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Thursday, July 18, 2024

Editor Detained By Nigeria’s Defence Intelligence Agency Released After 2 Weeks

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ABUJA, Nigeria – Segun Olatunji, the editor of First News Online Newspaper, has been released from custody by the Defence Intelligence Agency (DIA) after approximately two weeks of detention.

The circumstances surrounding his release, which occurred under a bridge in Asokoro, Abuja, to Iyobosa Uwugiaren, the General Secretary of the Nigerian Guild of Editors (NGE), and Yomi Odunuga, the Deputy Editor (Nation’s Capital) of The Nation Newspapers, were cloaked in secrecy, with security operatives donning masks and using vehicles with covered number plates.

Segun Olatunji, the editor of First News Online Newspaper,
Segun Olatunji, the editor of First News Online Newspaper,

The release process, characterized by heavily armed operatives and conducted inside a security vehicle on Thursday morning, March 28, 2024, raises serious concerns about the transparency and legality of such detentions.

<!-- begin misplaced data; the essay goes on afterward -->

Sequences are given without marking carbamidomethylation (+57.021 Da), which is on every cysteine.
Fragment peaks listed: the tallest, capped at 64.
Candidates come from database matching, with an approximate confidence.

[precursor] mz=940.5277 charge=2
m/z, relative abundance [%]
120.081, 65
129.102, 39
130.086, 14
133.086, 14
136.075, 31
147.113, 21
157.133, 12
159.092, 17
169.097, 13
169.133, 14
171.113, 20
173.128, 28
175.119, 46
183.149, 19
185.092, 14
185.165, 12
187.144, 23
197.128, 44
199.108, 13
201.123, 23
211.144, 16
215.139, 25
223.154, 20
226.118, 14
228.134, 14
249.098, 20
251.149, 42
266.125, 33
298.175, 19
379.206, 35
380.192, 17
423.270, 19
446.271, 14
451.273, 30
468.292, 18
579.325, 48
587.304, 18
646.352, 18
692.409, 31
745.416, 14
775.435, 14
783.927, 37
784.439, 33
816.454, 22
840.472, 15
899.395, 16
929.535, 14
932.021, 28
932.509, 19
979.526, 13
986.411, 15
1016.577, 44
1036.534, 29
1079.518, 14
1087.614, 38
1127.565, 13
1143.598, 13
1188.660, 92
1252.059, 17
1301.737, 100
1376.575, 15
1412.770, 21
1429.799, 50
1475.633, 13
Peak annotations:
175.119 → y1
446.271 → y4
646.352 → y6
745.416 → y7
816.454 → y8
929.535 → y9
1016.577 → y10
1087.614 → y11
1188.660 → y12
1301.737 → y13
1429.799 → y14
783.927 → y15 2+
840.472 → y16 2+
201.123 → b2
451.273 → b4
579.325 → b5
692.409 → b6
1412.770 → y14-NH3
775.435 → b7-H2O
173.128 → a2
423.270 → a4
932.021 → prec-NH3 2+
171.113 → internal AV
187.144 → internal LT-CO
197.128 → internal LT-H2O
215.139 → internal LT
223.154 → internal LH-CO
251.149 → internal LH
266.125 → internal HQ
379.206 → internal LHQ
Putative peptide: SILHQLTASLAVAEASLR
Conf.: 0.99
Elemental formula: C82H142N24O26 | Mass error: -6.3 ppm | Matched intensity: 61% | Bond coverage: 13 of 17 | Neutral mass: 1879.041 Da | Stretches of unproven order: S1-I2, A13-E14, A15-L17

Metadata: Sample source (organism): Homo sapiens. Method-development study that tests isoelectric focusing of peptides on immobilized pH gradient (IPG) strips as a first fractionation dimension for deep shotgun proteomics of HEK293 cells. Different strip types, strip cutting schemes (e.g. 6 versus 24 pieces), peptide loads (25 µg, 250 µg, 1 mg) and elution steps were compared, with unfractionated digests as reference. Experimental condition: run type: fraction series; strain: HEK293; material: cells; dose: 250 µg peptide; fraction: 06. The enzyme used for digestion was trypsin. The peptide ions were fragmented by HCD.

According to sources present at the release, the reason provided by one security officer for Olatunji’s arrest was simply “terrorism,” a charge that had led to his abduction and subsequent confirmation of detention by the federal government.

The federal government acknowledged Olatunji’s location in a DIA detention facility after inquiries about his whereabouts.

Efforts to secure his release were communicated to Daniel Iworiso-Markson, the Publisher of FirstNews, by the Minister of Information and National Orientation, Mohammed Idris.

he Minister, alongside the National Security Adviser, Nuhu Ribadu, faced initial denials from the army regarding Olatunji’s detention, which was later attributed to the DIA under Major General Emmanuel Undiandeye’s command.

The circumstances of Olatunji’s detention and the government’s delayed acknowledgment of his situation spotlight ongoing issues with freedom of the press and the relationship between the media and state security agencies in Nigeria.

This incident has drawn significant attention from media organizations and human rights groups. Activists have called for the nationa’s policiting without compromising journalistic freedom and human rights.

This event not only challenges the Tinubu administration’s efforts to foster a positive relationship with the media but also prompts a reevaluation of the mechanisms by which security agencies operate within the framework of the law and democratic principles.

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